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Hi, The scenario is this: I've been using Windows for quite a while on my HD-1. It is devoted solely to Windows leaving only 10GB of its 120GB empty - ...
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  1. #1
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    Dual-boot with W2K / Ubuntu on GRUB (SOLVED!)


    Hi,

    The scenario is this:
    I've been using Windows for quite a while on my HD-1. It is devoted solely to Windows leaving only 10GB of its 120GB empty - withouth any FS.
    I bought new, a blank, 200GB drive which was meant to be dedicated only for Ubuntu Linux.
    Recently I gave the HD a partition table and installed Ubuntu on it. Everything went fine and I had my Windows-HD unplugged at the time, so that I couldn't anyhow damage my Windows partitions.

    The problems started when I was about to make my system working with 2 HDs and dual-boot compatible.

    First I had Ubuntu-HD on IDE-1 Master and Windows-HD as IDE-2 Slave. (CDs were on IDE-2)
    I couldn't boot to Windows and I was told that Windows cannot boot itself if it's not HDA (i.e. IDE-1 Master).

    So went to jumperize my HDs and made it other way around. Ubuntu-HD as /dev/hdb and Windows-HD as /dev/hda.
    But then it just booted straight Windows, although I had applied into BIOS an option that HDD-1 was the second boot device (after CD) and HDD-0 was the third. That is to say that although Ubuntu-HD should be booted first - it wasn't.

    I decided to make 'em both master-drives on different IDE-channels. Windows-HD being Master in IDE-1 and Ubuntu-HD in IDE-2. Still no good.
    I managed to have Ubuntu-HD booted first, but from GRUB I couldn't make it to Windows. It just nagged about "Root (hd0,0) Filesystem type is ext2fs. Partition type 0x83. Error 13: Invalid or unsupported executable format."
    Linux could be booted again (although it gave me some very weird errors, but I'm sure they were nothing since I could get Linux loading.)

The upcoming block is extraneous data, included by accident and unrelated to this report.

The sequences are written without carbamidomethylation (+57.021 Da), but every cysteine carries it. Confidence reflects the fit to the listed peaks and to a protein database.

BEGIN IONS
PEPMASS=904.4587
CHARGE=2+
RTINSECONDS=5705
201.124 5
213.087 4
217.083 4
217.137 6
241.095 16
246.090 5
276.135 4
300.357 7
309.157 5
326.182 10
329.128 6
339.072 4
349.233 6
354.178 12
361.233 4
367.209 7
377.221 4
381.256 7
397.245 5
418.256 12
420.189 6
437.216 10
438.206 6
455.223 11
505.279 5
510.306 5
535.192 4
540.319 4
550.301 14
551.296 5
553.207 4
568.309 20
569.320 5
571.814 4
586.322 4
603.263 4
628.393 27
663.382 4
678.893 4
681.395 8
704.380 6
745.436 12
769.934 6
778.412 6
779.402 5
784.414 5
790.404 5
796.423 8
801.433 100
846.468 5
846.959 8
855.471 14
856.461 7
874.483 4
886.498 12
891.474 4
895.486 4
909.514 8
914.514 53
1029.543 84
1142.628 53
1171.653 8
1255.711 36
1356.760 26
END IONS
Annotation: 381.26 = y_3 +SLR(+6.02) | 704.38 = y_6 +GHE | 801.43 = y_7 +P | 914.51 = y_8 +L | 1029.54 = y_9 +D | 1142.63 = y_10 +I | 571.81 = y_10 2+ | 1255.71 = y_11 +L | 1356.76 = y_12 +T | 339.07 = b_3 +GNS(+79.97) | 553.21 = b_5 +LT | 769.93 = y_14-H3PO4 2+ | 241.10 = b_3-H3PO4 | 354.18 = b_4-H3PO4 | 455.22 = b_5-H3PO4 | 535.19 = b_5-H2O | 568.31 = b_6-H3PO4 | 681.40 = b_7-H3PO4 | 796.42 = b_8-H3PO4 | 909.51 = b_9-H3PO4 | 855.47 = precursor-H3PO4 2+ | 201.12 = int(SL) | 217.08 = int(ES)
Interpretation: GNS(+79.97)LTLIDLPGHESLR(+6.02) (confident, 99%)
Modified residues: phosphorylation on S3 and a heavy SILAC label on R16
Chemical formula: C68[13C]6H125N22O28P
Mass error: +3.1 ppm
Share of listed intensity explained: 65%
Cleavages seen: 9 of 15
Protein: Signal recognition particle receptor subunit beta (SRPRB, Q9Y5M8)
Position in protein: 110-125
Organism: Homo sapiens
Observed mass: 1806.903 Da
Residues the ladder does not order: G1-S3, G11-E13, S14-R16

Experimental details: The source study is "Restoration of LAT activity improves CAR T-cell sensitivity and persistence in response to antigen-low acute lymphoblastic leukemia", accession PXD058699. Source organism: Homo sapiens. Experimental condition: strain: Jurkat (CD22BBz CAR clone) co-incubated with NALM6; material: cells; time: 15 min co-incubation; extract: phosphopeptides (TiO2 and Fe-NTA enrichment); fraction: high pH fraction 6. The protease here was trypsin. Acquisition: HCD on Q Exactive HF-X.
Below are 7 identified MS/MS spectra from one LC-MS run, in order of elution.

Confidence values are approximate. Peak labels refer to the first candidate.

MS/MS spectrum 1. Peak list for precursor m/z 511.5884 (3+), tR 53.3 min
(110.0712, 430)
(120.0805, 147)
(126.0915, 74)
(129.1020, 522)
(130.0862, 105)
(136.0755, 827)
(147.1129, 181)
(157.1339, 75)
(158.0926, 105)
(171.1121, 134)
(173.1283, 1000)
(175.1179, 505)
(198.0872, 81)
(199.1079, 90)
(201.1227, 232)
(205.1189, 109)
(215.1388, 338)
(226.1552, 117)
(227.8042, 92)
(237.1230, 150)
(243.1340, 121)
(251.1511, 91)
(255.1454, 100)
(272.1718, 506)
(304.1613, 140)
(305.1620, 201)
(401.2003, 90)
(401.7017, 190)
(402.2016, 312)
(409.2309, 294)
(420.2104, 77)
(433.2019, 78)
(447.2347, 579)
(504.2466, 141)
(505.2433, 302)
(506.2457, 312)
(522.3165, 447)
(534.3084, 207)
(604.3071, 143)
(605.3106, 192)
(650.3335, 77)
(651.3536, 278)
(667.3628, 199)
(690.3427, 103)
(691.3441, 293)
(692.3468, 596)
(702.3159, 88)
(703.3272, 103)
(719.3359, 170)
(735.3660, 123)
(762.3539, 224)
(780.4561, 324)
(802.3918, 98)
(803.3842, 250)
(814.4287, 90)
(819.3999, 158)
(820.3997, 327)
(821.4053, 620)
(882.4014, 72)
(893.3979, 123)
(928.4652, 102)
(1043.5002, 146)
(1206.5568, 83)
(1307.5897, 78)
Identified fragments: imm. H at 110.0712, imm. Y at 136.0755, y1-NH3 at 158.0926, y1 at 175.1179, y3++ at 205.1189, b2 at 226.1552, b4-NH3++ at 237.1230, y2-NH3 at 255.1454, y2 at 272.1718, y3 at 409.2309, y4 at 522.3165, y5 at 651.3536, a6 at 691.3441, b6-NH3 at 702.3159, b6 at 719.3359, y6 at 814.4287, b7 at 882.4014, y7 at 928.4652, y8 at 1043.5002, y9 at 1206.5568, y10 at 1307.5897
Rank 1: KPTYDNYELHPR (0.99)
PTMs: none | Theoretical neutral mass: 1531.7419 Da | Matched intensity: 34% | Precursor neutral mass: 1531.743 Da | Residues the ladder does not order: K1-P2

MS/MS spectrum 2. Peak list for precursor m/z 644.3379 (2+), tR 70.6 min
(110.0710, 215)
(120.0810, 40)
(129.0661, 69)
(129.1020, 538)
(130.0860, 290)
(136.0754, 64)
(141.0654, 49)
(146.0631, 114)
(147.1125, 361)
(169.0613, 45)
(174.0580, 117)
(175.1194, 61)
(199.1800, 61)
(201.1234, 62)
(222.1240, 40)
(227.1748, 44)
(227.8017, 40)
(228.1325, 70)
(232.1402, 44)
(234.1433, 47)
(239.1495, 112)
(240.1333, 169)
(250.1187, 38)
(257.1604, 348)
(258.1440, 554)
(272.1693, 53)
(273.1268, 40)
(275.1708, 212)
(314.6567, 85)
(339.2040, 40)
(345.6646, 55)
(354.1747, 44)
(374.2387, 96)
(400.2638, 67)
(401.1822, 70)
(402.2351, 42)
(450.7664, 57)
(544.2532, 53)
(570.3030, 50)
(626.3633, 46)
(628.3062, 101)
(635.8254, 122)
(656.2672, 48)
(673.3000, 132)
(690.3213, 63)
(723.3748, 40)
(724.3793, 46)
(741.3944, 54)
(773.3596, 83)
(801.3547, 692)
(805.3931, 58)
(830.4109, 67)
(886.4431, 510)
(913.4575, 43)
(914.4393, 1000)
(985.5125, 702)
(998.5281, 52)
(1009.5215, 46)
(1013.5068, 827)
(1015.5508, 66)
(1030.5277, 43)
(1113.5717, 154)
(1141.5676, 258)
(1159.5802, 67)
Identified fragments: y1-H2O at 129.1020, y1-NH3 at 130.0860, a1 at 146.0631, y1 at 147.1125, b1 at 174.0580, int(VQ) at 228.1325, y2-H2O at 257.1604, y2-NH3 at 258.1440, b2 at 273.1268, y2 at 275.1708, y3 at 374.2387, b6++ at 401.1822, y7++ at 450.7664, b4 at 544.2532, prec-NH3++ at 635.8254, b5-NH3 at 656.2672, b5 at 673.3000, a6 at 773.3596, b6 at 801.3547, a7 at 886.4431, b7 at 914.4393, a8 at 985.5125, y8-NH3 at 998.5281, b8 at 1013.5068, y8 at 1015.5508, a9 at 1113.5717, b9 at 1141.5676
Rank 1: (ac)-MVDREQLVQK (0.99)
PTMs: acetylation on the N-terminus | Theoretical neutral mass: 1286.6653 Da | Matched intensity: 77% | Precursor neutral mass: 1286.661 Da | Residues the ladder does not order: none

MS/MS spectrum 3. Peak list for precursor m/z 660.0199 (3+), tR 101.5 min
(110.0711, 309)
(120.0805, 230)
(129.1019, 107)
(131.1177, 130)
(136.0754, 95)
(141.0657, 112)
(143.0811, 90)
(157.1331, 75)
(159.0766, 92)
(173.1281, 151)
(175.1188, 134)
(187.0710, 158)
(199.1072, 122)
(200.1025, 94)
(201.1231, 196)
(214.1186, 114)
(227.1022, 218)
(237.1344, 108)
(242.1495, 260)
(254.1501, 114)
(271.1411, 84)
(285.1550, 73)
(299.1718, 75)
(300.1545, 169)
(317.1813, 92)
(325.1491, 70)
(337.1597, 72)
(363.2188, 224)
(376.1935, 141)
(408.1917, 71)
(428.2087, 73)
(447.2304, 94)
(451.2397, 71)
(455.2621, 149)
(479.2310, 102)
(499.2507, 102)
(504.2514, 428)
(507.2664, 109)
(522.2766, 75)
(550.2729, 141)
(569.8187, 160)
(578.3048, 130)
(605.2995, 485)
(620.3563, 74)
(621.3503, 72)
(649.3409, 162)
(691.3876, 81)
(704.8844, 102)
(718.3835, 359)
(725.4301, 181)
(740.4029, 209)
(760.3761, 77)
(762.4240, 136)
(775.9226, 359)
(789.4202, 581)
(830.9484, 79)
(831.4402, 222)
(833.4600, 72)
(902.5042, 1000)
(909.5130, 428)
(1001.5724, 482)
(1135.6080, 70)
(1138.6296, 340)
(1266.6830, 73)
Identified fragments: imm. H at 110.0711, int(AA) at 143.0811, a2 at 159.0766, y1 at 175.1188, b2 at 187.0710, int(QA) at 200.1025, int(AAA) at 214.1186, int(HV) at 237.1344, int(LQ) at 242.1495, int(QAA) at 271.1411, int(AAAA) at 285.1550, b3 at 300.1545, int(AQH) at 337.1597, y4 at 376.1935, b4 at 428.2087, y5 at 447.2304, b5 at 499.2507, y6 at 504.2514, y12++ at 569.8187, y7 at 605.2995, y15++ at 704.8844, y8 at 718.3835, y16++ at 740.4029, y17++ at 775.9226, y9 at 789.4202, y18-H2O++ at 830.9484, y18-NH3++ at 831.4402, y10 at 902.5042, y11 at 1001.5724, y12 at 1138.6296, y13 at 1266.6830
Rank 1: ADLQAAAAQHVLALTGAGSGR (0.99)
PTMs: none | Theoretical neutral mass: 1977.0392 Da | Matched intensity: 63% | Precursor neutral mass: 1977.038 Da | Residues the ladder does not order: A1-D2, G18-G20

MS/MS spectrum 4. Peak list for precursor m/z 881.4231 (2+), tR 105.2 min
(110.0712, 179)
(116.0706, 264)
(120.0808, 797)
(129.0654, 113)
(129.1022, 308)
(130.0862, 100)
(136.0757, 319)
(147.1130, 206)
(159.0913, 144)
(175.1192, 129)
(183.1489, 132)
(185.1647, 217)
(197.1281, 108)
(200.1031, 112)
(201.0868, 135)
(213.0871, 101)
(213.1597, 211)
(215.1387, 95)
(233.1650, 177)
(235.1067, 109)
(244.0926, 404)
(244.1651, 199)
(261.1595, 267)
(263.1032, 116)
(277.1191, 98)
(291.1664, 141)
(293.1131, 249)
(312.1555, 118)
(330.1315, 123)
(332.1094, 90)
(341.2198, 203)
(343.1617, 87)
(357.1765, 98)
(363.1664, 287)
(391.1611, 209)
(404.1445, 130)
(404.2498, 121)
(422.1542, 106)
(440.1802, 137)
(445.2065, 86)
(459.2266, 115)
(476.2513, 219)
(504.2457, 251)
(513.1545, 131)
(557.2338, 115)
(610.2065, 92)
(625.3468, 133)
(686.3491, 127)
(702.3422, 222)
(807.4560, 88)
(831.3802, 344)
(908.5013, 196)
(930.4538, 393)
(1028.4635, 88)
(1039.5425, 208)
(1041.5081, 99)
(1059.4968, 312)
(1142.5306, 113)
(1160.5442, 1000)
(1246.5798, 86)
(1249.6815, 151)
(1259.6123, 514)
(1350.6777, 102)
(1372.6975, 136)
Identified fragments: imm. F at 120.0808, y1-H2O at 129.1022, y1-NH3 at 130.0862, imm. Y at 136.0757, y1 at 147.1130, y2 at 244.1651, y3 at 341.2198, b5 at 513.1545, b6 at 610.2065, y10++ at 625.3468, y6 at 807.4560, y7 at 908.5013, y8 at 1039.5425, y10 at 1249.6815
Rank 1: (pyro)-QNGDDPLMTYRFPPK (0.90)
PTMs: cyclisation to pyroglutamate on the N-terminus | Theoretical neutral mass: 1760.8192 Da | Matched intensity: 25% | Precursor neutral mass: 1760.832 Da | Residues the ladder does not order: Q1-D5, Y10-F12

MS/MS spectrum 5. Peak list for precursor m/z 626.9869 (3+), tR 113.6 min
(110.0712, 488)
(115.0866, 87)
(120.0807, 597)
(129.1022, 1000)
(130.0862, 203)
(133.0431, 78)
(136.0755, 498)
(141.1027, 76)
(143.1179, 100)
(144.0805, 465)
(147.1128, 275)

I've been told about GRUB's virtual swapping ability which could be my salvation, but I'm not very aware what should I apply into menu.lst-file.
    If someone is so kind, please tell me how to do is?
    And is it still possible to keep Linux-HD as /dev/hda and Windows-HD as /dev/hdb and get both operating systems booted up with this virtual swapping.
    (About virtual swapping in here: http://www.gnu.org/software/grub/manual/grub.html - page 4.2.6)
    What to put in menu.lst to enable this disk swapping?

  2. #2
    Linux Engineer Nerderello's Avatar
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    have a look at the grub tutorial in the tutorial section of this forum. Two thirds of the way down you will find a sample /boot/grub/grub.conf (menu.lst). You will see the map function, which I assume is the virtual thing you're talking of.

    Nerderello

    Use Suse 10.1 and occasionally play with Kubuntu
    Also have Windows 98SE and BeOS

  3. #3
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    grubconf

    Im not all that familiar with Ubuntu, but since its debian based th following info should be OK...

    If you can boot into linux you can install grubconf (as root apt-get install grubconf (or sudo apt-get install grubconf I think in Ubuntu))

    Launch it as root (gksu grubconf I assume) and then edit as required using the pretty front end.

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  5. #4
    Linux Engineer d38dm8nw81k1ng's Avatar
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    the problem you have is the you unplugged the windows hdd when you installed ubuntu. if you had just left it in, ubuntu would have just overwritten the MBR with grub, found windows and set everything up for you. well, in theory anyway. like ajehals you can fix it with whatever he suggested
    Here's why Linux is easier than Windows:
    Package Managers! Apt-Get and Portage (among others) allow users to install programs MUCH easier than Windows can.
    Hardware Drivers. In SuSE, ALL the hardware is detected and installed automatically! How is this harder than Windows' constant disc changing and rebooting?

  6. #5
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    Quote Originally Posted by ajehals
    Im not all that familiar with Ubuntu, but since its debian based th following info should be OK...

    If you can boot into linux you can install grubconf (as root apt-get install grubconf (or sudo apt-get install grubconf I think in Ubuntu))

    Launch it as root (gksu grubconf I assume) and then edit as required using the pretty front end.
    I can't find this (or any substitues) from any repositories I have. Neither on my Debian or Ubuntu PCs.

    EDIT: Found it from net and the maintainer of grubconf suggested using "Gnome System Tools" instead of grubconf.

    The Gnome System Tools (later: GST) was supplied with my Ubuntu 5.10. The "Time & Date", "Networking" and "Users & Groups" can be found from System -> Administration, but the rest 2 cannot found. Or at least I don't know how to start neither runlevel-configuration (not needed, though) nor bootloader-configuration.

    Since GST comes with no man page and 'apt-cache show gnome-system-tools' doesn't provide any useful information, I'm pretty much running out of ammos.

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